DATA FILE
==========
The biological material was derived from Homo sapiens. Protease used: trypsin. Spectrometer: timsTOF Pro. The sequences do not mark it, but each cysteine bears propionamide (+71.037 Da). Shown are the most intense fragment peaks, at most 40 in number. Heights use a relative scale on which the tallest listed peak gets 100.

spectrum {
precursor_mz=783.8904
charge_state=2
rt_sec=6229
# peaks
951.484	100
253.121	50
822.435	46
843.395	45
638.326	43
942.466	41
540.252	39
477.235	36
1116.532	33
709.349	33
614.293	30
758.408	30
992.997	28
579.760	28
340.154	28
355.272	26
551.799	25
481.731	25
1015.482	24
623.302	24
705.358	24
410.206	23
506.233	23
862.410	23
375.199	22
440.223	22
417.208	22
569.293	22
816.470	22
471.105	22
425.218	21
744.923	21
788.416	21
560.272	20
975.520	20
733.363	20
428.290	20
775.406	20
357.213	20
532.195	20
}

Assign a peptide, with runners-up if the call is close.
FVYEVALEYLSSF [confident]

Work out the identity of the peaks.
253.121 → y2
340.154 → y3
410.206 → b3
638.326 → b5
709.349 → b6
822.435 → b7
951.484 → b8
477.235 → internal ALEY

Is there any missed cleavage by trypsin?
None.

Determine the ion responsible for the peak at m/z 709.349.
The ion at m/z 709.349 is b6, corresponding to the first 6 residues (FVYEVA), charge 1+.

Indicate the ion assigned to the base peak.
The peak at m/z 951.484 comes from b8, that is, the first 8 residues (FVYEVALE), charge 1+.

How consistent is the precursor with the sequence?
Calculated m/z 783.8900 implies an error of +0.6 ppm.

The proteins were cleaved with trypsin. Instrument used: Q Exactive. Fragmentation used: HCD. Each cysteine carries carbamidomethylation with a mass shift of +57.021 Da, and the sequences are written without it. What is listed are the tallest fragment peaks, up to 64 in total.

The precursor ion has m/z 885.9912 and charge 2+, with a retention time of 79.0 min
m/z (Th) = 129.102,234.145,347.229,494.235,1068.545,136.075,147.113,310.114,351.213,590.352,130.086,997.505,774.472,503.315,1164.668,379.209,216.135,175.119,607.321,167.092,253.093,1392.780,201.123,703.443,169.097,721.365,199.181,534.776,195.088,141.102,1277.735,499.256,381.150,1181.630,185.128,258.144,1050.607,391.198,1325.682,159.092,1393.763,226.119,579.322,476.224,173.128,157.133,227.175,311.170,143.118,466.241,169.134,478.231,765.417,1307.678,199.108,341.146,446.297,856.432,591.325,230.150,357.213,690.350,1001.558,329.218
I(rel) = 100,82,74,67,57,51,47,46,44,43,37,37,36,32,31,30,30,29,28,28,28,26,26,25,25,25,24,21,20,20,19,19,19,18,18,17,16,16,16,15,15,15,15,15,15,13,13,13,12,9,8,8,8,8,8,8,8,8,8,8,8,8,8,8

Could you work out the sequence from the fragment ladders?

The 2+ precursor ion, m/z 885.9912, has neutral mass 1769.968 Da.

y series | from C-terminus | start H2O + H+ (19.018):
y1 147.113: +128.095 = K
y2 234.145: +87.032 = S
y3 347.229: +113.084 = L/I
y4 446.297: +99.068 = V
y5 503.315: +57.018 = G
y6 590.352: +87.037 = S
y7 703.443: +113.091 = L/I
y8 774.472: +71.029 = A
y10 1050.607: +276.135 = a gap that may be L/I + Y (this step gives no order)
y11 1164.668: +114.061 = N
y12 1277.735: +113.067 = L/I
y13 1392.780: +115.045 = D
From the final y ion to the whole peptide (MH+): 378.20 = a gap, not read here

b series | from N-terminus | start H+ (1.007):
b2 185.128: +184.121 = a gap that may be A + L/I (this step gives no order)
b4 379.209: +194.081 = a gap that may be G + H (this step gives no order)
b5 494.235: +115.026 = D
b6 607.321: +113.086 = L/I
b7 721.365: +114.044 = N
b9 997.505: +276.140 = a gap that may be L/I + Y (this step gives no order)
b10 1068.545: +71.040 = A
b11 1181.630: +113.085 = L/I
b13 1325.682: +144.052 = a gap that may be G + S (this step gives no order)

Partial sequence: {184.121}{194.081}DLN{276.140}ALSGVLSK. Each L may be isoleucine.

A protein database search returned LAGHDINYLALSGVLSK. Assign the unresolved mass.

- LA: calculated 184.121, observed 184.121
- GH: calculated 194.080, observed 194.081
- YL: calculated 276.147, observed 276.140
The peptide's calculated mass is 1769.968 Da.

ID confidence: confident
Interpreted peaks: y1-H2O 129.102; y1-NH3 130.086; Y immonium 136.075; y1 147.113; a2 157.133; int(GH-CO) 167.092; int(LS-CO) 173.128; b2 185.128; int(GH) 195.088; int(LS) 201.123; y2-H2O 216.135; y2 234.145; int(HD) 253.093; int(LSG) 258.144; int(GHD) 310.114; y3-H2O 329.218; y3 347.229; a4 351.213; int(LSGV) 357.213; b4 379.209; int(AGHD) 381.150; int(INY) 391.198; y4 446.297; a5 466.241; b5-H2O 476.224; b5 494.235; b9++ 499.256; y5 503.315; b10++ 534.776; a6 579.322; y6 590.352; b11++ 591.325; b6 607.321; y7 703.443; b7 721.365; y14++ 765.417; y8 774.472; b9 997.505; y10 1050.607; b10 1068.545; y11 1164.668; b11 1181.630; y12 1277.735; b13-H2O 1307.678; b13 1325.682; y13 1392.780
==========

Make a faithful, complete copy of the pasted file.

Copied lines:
The biological material was derived from Homo sapiens. Protease used: trypsin. Spectrometer: timsTOF Pro. The sequences do not mark it, but each cysteine bears propionamide (+71.037 Da). Shown are the most intense fragment peaks, at most 40 in number. Heights use a relative scale on which the tallest listed peak gets 100.

spectrum {
precursor_mz=783.8904
charge_state=2
rt_sec=6229
# peaks
951.484	100
253.121	50
822.435	46
843.395	45
638.326	43
942.466	41
540.252	39
477.235	36
1116.532	33
709.349	33
614.293	30
758.408	30
992.997	28
579.760	28
340.154	28
355.272	26
551.799	25
481.731	25
1015.482	24
623.302	24
705.358	24
410.206	23
506.233	23
862.410	23
375.199	22
440.223	22
417.208	22
569.293	22
816.470	22
471.105	22
425.218	21
744.923	21
788.416	21
560.272	20
975.520	20
733.363	20
428.290	20
775.406	20
357.213	20
532.195	20
}

Assign a peptide, with runners-up if the call is close.
FVYEVALEYLSSF [confident]

Work out the identity of the peaks.
253.121 → y2
340.154 → y3
410.206 → b3
638.326 → b5
709.349 → b6
822.435 → b7
951.484 → b8
477.235 → internal ALEY

Is there any missed cleavage by trypsin?
None.

Determine the ion responsible for the peak at m/z 709.349.
The ion at m/z 709.349 is b6, corresponding to the first 6 residues (FVYEVA), charge 1+.

Indicate the ion assigned to the base peak.
The peak at m/z 951.484 comes from b8, that is, the first 8 residues (FVYEVALE), charge 1+.

How consistent is the precursor with the sequence?
Calculated m/z 783.8900 implies an error of +0.6 ppm.

The proteins were cleaved with trypsin. Instrument used: Q Exactive. Fragmentation used: HCD. Each cysteine carries carbamidomethylation with a mass shift of +57.021 Da, and the sequences are written without it. What is listed are the tallest fragment peaks, up to 64 in total.

The precursor ion has m/z 885.9912 and charge 2+, with a retention time of 79.0 min
m/z (Th) = 129.102,234.145,347.229,494.235,1068.545,136.075,147.113,310.114,351.213,590.352,130.086,997.505,774.472,503.315,1164.668,379.209,216.135,175.119,607.321,167.092,253.093,1392.780,201.123,703.443,169.097,721.365,199.181,534.776,195.088,141.102,1277.735,499.256,381.150,1181.630,185.128,258.144,1050.607,391.198,1325.682,159.092,1393.763,226.119,579.322,476.224,173.128,157.133,227.175,311.170,143.118,466.241,169.134,478.231,765.417,1307.678,199.108,341.146,446.297,856.432,591.325,230.150,357.213,690.350,1001.558,329.218
I(rel) = 100,82,74,67,57,51,47,46,44,43,37,37,36,32,31,30,30,29,28,28,28,26,26,25,25,25,24,21,20,20,19,19,19,18,18,17,16,16,16,15,15,15,15,15,15,13,13,13,12,9,8,8,8,8,8,8,8,8,8,8,8,8,8,8

Could you work out the sequence from the fragment ladders?

The 2+ precursor ion, m/z 885.9912, has neutral mass 1769.968 Da.

y series | from C-terminus | start H2O + H+ (19.018):
y1 147.113: +128.095 = K
y2 234.145: +87.032 = S
y3 347.229: +113.084 = L/I
y4 446.297: +99.068 = V
y5 503.315: +57.018 = G
y6 590.352: +87.037 = S
y7 703.443: +113.091 = L/I
y8 774.472: +71.029 = A
y10 1050.607: +276.135 = a gap that may be L/I + Y (this step gives no order)
y11 1164.668: +114.061 = N
y12 1277.735: +113.067 = L/I
y13 1392.780: +115.045 = D
From the final y ion to the whole peptide (MH+): 378.20 = a gap, not read here

b series | from N-terminus | start H+ (1.007):
b2 185.128: +184.121 = a gap that may be A + L/I (this step gives no order)
b4 379.209: +194.081 = a gap that may be G + H (this step gives no order)
b5 494.235: +115.026 = D
b6 607.321: +113.086 = L/I
b7 721.365: +114.044 = N
b9 997.505: +276.140 = a gap that may be L/I + Y (this step gives no order)
b10 1068.545: +71.040 = A
b11 1181.630: +113.085 = L/I
b13 1325.682: +144.052 = a gap that may be G + S (this step gives no order)

Partial sequence: {184.121}{194.081}DLN{276.140}ALSGVLSK. Each L may be isoleucine.

A protein database search returned LAGHDINYLALSGVLSK. Assign the unresolved mass.

- LA: calculated 184.121, observed 184.121
- GH: calculated 194.080, observed 194.081
- YL: calculated 276.147, observed 276.140
The peptide's calculated mass is 1769.968 Da.

ID confidence: confident
Interpreted peaks: y1-H2O 129.102; y1-NH3 130.086; Y immonium 136.075; y1 147.113; a2 157.133; int(GH-CO) 167.092; int(LS-CO) 173.128; b2 185.128; int(GH) 195.088; int(LS) 201.123; y2-H2O 216.135; y2 234.145; int(HD) 253.093; int(LSG) 258.144; int(GHD) 310.114; y3-H2O 329.218; y3 347.229; a4 351.213; int(LSGV) 357.213; b4 379.209; int(AGHD) 381.150; int(INY) 391.198; y4 446.297; a5 466.241; b5-H2O 476.224; b5 494.235; b9++ 499.256; y5 503.315; b10++ 534.776; a6 579.322; y6 590.352; b11++ 591.325; b6 607.321; y7 703.443; b7 721.365; y14++ 765.417; y8 774.472; b9 997.505; y10 1050.607; b10 1068.545; y11 1164.668; b11 1181.630; y12 1277.735; b13-H2O 1307.678; b13 1325.682; y13 1392.780